Ooh, I almost forgot to talk about bartering! I love the bartering system. Fresh water is used as currency in Qud, given how difficult it is to find. But it’s also pretty heavy, so most trades are direct barters with water making up the difference, and I often wanted to trade excess water for “trade items” like copper nuggets and beaded bracelets. While most items will sell for much less than they cost to buy, trade items are bought and sold at equal value, and provide a more lightweight way to store your wealth. But you need to keep some fresh water around to drink too, since Caves of Qud models both thirst and hunger. In most forays into the wild, I would stock up on reasonably valuable equipment I came across, and then head back to a town to trade it all in for ammo or a nice artifact. Shops periodically restock too, so it’s worth checking in again after an expedition. I should mention, though, that the actual bartering interface can be a little tricky to figure out, with special actions like asking for repairs being mapped to hidden commands instead of accessible from menus. Still, returning to town with a haul of stuff and exchanging it for whatever cool equipment the merchant has in stock, rather than for money, is a lot more interesting and fun than the typical trading system in role-playing games.

There’s so much more I could talk about, like the unique locations (even the early caves have cool features like an underground river that can be followed), the strange creatures, the joy of finding chests full of high-quality loot, and that unique item I found that had its own written history, but I think I’ve gone on too long already. Caves of Qud definitely has a bit of a learning curve, and it can be hard to find the advice you need on the web, but I still highly recommend giving it a try. There are even some debug (read: cheat) options available, letting you disable perma-death and activate all sorts of other cool things if you just want to experiment. You can download the latest version for free here. It seems that development is a bit sporadic, with the latest update uploaded back in September 2012, but the team is still working on the game in between their other projects. I hope they are able to keep development going, because their plans for the future sound awesome, but what’s there now is already fantastic and there’s plenty of content to work through. This is definitely one to keep an eye on.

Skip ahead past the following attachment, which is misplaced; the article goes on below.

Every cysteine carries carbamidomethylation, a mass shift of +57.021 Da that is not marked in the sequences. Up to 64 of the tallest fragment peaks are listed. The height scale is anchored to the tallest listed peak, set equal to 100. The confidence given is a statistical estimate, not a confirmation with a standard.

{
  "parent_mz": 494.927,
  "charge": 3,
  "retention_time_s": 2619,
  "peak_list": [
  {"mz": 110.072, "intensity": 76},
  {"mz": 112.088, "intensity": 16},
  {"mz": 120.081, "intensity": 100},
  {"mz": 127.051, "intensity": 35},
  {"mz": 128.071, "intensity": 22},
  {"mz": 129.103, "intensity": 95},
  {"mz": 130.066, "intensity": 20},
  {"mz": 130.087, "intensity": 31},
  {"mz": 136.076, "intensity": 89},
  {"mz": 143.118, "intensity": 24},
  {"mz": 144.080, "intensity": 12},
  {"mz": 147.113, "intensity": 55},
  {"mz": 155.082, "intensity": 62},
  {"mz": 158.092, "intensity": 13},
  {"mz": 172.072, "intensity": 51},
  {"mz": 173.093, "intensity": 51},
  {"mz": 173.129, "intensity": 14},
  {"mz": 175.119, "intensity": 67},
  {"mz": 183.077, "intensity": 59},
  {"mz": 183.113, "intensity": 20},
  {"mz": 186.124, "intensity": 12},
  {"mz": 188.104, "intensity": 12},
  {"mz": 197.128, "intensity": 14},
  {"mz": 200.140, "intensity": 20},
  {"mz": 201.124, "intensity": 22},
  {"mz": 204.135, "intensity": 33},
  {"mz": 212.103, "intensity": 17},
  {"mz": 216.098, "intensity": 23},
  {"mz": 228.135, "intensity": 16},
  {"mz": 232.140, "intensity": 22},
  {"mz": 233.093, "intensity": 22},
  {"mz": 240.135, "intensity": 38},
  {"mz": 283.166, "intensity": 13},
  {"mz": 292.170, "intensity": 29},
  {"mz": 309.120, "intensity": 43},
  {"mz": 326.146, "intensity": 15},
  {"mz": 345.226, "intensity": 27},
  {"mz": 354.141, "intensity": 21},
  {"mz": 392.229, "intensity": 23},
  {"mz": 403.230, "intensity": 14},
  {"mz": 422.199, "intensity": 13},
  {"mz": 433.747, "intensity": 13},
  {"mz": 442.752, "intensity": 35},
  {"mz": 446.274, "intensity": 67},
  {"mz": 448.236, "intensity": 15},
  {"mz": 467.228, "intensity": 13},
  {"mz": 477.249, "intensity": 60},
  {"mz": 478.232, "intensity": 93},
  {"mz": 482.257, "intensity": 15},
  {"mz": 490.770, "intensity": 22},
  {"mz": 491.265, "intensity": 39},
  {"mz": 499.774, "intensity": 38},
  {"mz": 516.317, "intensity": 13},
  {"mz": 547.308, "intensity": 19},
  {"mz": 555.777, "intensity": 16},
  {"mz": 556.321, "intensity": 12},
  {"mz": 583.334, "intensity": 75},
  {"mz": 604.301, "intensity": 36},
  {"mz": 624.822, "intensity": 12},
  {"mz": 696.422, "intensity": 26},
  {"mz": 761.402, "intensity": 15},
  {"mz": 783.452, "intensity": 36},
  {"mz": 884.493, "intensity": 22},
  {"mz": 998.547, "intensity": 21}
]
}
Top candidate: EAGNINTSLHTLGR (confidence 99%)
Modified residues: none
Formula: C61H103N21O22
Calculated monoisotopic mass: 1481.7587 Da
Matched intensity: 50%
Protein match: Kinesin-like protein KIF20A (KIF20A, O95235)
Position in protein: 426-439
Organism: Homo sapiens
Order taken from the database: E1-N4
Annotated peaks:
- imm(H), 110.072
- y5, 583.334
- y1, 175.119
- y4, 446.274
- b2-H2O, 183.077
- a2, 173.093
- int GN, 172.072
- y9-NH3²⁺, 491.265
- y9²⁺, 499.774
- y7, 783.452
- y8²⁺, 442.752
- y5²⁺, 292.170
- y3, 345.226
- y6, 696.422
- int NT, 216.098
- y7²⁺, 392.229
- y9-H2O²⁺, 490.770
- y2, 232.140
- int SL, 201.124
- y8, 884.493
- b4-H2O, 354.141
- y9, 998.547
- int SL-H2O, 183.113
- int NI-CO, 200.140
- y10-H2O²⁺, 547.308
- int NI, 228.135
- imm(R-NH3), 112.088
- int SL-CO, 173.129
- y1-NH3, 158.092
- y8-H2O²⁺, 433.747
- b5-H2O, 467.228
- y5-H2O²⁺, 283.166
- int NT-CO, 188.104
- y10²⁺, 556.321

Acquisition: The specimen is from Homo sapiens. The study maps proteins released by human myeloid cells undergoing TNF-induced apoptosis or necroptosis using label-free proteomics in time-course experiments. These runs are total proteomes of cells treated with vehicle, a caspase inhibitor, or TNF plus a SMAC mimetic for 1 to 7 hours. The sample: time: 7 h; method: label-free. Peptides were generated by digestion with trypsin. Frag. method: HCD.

So, why not head into the jungles of Qud yourself? You just might like what you find.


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  1. Gaff

    This game is my second favorite roguelike after DCSS and I agree 100% with your article. Once CoQ is more finished it will probably be my favorite.

    I really hope they continue development.

  2. j464

    This game is my second favorite roguelike after ADOM and I agree 100% with your article. Once CoQ is more finished it will probably be my favorite!

    I really hope they continue development.

    • I’m a little confused… were you intending to copy the format of Gaff’s comment, or is this some kind of duplicate?

      I played ADOM a while back but didn’t get into it as much as some other roguelikes. Certain design elements like only being able to aim ranged attacks in eight directions were annoying, and I didn’t like the religion system either, as it felt like too much busywork gathering items for sacrifice. But I liked all the different character classes and the multiple dungeons spread over the map. I should probably take another look now that it’s back in development. And I should probably take a look at ADOM II (JADE) also.

  3. I’m curious, do you run linux on any of your machines/computers? Many games of your don’t run on my linux pc, which is very annoying. Not saying anything to you (you can hardly stop reviewing games because they aren’t cross-platform) but I was just wondering whether you play games on linux or not. Of course, recently many of the games you review are cross-platform (especially the indie ones) so it’s no problem, I got introduced to Bastion and Rogue Legacy through you, so thanks and keep playing! But sadly, Caves of Qud doesn’t run on linux which is strange, since most roguelikes are made for linux (the original _Rogue_ was on a Unix workstation ­čÖé

    • No, I don’t do any gaming on Linux, just Windows. But I am surprised to hear that Caves of Qud doesn’t work on Linux. I think it may actually use some fancy graphics programming (through OpenGL, maybe?) which might be why it’s harder to port. I did find this forum thread about running it on Linux through Wine, if that helps.